Teachers were not readily available. The chief source of the supply of staff for the school was Awka (C.M.S.) Training College. The first set of pioneer staff, 1925-1929, did not attend any secondary school nor study any secondary school subjects, yet were called upon to teach them. How did they manage to tackle this? The truth is that "they, while their companions slept, were toiling upwards in the night." They were devoted and gave of their best to raise the standard of their pupils above their own. Like John the Baptist, they were prepared to decrease in order to make their pupils increase.
From 1930 upward, Old Boys of the D.M.G.S., beginning with Mr. J. U. Ekeocha, began to join the staff, barely five years after the establishment of the school.

Amazingly, D.M.G.S. decided to introduce the teaching of science subjects. The first science laboratory was designed by, Dr. E. H. Duckworth, a government Inspector of Science education. Then in 1935, Dr. J. B. Miles, PHD, joined. In fact, by the mid-forties, the popular opinion, judging from the examination results, was that D.M.G.S. laid emphasis only on science subjects.
The other students, from King's College, Lagos and Government Colleges were staggered and reacted accordingly: “You D.M.G.S. boys! You do Religious knowledge, you do History, you do Latin, and you do Drawing and Carpentry. Will you displace us in science too?”
"Glorious Set of 1936": In 1936, DMGS presented her first set of candidates for the Cambridge (overseas) School Certificate examinations. There were twelve candidates. All twelve passed. Eight were exempted from the London matriculation. This was a marvellous and encouraging record, and sure evidence that a solid foundation had been laid in the pioneering period.
Among the candidates who set these enviable records was the late Kenneth Dike, the first African Vice-Chancellor of the first Nigerian University College and later Professor of history at Havard University.
DUTY TO GOD: Morning and evening services were conducted daily and, once a week, an address was given by the Principal or a member of staff. Every Sunday morning, the boarders and some day pupils in white suits and straw hats rimmed with school bat bands, marched in a procession through the Old Market Road to Christ Church, Onitsha, for Mattins.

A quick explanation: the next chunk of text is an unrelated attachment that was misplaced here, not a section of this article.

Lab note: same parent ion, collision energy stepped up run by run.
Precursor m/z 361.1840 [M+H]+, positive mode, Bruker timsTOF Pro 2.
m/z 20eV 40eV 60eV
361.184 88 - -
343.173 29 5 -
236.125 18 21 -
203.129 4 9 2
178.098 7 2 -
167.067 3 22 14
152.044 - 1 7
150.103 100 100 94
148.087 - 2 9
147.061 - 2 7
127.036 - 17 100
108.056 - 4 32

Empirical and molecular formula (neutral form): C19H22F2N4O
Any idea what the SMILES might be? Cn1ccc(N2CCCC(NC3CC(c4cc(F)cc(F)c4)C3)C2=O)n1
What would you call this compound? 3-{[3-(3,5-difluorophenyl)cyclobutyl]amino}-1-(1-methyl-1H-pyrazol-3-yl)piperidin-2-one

It is not so surprising, therefore, that time was when all Anglican bishops east of the Niger were old boys of DMGS. Indeed, since the founding of the Church of Nigeria (Anglican Communion) on February 24, 1979, the position of Dean has always been occupied by Dengramites.
DUTY TO COUNTRY:

CONCERN: COMPANIES ARE RELOCATING FROM NIGERIA BECAUSE WE ARE NOT DOING OUR DUTY.

Why is there the gradual exodus of companies from Nigeria to Ghana? Some close shop totally in Nigeria while others do so as gradually as they can manage without raising alarm. Some notable companies that have moved are Dunlop, Michellin and Prilleri. THE REASON IS THAT WE HAVE AS A PEOPLE LOST OUR RESPECT FOR HARD WORK AND LABOUR. Some years ago Nigeria launched Ghana-Must-Go. If we do not have a re-think, Nigerians will continue to flee the country in droves in search of the elusive greener pastures, swelling the number of Nigerians all over the world. At the risk of sounding pessimistic, some countries, and definitely Ghana, might just launch Nigeria-Must-Go a few years from now.

It will take a great deal of sacrifice as well as strategic planning for Nigeria to be transformed. Perhaps it is no accident that in the coup of January 15, 1966, majority of the five majors were Dengramites; indeed the intellectual leader of the majors was Emmanuel Ifeajuna, a Dengramite, who provided the philosophical framework for the attempt to save Nigeria from early chaos.

WHILST NOT CONDONING VIOLENCE OR MILITARY INTERVENTION IN GOVERNANCE, WE ARE STILL LEFT WITH THE PERTINENT QUESTION: WERE THESE DENGRAMITES THE JERRY RAWLINGS THAT NIGERIA NEVER HAD TO CLEANSE HER AUGEAN STABLE?
THE PROBLEM WITH NIGERIA IS NOT THAT WE HAVE WORSE SINNERS THAN OTHER NATIONS, BUT THAT WE HAVE LUKEWARM SAINTS. OUR EVIL MEN ARE PASSIONATELY AND CALCULATIVELY EVIL; OUR GOOD MEN ARE LUKEWARM AND LACKLUSTRE ABOUT DOING GOOD. THE 419 TRICKSTERS ARE JUST ONE EVIDENCE THAT WHILE NIGERIAN SINNERS MAY BE GENUISES, OUR SAINTS ARE CONTENT TO WALLOW IN MEDIOCRITY, BOTH IN THOUGHT AND ACTION. THE DENGRAMITE MUST RISE ABOVE THIS TENDENCY.

M - stands for MAGNANIMITY:
This term is here used in both its earlier and latter-day senses; greatness of soul; loftiness of thought or purpose; nobility of feeling; superiority to petty resentment or jealousy; magnificence.
JESUS SAID: “But I, when I am lifted up from the earth, will draw all men to myself." (John 12:32).
DENNIS exhibited this spirit of magnanimity when he gave attention in his translation to the various dialects of the Igbo language, as against choosing one dialect as was done by the Roman Catholic translators.

From the beginning boys came to D.M.G.S. from all parts of Nigeria - and beyond. When I was working in Baptist Hospital, OGBOMOSO, I met an old boy from that town on my first day in St David’s Church, Ogbomosho. Among the famous "Glorious Set of 1936", the first batch of students to obtain 100% passes at the Cambridge School Certificate Examination, was Theophilus R. Yirenki, a Ghanaian pharmacist; Joseph Wayas was one of the many non-Igbos who attended DMGS.